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This Day In Market History: FDR Takes US Off The Gold Standard

This Day In Market History: FDR Takes US Off The Gold Standard

Each day, Benzinga takes a look back at a notable market-related moment that occurred on this date.

What Happened?

On this day in 1933, President Franklin D. Roosevelt took the U.S. dollar off of the gold standard.

Where The Market Was

The Dow finished the day at 62.65. The S&P 500 traded at around 7.8. Today, the Dow is trading at 26,449 and the S&P 500 is trading at 2,900.

What Else Was Going On In The World?

In 1933, the Great Depression unemployment rate peaked at 25.2 percent. Adolf Hitler rose to power and became chancellor of Germany. A can of Campbell’s vegetable soup cost 10 cents.

The End Of The Gold Standard

Until 1933, the value of the U.S. dollar had been directly linked to gold. In the past, countries have used a gold standard system to provide tangible value for their currencies by setting a fixed price for conversion between currency and gold.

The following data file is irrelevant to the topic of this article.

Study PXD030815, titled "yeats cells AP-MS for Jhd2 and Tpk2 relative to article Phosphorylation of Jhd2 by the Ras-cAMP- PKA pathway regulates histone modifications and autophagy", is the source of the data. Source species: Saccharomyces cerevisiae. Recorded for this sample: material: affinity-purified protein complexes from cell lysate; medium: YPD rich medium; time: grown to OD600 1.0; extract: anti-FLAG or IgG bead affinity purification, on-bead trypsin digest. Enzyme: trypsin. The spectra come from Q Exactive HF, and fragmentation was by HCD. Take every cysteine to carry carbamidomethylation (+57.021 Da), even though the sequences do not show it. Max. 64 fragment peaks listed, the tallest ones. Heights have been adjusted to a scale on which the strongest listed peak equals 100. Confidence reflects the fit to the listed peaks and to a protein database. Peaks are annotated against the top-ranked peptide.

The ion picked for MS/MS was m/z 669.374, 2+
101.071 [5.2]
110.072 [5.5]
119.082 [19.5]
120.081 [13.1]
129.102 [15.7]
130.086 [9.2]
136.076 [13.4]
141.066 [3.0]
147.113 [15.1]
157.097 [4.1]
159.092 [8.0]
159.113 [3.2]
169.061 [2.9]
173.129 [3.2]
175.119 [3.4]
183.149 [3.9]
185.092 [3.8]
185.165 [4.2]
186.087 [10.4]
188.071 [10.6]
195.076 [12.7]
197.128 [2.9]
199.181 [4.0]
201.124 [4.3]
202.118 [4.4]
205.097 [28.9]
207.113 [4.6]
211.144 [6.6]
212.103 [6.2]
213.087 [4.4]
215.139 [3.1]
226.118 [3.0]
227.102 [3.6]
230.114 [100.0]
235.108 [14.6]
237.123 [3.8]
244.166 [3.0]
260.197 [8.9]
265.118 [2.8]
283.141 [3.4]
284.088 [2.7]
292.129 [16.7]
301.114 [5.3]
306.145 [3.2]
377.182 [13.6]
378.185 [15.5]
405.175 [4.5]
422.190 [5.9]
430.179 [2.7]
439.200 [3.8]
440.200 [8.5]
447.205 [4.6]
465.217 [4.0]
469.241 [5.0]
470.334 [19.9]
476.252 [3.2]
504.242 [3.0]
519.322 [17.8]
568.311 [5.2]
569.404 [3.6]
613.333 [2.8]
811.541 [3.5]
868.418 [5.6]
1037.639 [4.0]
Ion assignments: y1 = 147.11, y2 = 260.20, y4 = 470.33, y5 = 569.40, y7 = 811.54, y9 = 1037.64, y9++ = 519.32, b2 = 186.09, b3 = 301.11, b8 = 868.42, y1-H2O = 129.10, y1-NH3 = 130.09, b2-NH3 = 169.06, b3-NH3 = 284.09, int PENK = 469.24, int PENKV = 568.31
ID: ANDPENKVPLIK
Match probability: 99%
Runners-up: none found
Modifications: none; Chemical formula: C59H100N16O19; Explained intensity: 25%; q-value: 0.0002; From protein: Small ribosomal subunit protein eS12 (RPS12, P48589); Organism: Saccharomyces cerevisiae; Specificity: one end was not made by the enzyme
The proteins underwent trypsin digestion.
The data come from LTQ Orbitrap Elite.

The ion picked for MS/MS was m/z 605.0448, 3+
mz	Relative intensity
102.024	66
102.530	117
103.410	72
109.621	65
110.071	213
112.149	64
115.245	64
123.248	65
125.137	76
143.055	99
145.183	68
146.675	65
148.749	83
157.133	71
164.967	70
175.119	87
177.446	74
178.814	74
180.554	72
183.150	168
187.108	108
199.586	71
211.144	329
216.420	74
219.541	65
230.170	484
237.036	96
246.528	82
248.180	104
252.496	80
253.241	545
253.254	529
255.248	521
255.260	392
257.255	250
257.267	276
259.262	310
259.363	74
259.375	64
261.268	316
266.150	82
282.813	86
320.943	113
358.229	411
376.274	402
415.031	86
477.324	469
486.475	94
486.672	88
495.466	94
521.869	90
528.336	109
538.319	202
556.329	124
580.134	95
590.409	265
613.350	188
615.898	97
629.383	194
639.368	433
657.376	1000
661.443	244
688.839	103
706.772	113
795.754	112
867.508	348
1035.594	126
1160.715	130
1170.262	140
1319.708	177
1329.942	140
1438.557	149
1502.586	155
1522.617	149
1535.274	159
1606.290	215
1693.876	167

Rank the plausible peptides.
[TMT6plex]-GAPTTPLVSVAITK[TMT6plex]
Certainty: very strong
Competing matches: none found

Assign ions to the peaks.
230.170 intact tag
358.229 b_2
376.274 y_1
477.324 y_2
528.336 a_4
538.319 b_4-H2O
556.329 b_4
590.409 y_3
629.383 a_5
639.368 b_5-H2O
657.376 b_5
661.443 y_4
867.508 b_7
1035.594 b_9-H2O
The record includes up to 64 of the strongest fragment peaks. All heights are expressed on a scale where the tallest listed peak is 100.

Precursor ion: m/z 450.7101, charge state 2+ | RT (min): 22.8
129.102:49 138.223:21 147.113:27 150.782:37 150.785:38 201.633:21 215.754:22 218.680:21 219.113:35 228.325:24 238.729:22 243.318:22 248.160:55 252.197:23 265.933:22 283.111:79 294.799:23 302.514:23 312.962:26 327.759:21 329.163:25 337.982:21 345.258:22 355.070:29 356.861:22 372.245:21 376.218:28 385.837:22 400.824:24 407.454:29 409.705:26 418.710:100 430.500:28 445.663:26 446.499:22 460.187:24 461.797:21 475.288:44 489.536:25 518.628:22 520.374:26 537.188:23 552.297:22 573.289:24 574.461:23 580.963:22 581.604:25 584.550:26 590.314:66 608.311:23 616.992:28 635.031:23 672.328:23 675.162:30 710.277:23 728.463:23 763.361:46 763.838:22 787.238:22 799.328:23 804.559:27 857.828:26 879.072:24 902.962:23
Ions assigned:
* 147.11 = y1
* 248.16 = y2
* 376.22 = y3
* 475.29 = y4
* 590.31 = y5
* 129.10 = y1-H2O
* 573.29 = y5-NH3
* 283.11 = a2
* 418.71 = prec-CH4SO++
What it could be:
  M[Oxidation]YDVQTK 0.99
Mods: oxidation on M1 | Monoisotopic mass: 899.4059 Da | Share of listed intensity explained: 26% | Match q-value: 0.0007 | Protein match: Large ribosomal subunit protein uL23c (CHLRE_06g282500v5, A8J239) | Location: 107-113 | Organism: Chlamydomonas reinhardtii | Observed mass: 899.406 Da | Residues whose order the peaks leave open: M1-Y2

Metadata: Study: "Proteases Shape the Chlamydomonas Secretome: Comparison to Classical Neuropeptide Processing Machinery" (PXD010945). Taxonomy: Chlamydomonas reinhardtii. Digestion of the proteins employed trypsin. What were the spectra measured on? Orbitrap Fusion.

When the Great Depression hit, both the U.S. and Britain were still using the gold standard system. The U.K. dropped the gold standard in 1931, and the U.S. followed suit in 1933 as deflationary pressures continued to mount.

On April 18, 1933, FDR announced that he planned to issue an executive order placing embargoes on exports of U.S. gold and freeing the U.S. dollar to float in value against foreign currencies. This announcement effectively took the U.S. off of the gold standard. FRD hoped that the executive order would reduce the amount of gold that was being hoarded by U.S. citizens and help improve bank liquidity.

At the time, the move away from the gold standard was only seen as a temporary one, but the U.S. never went back.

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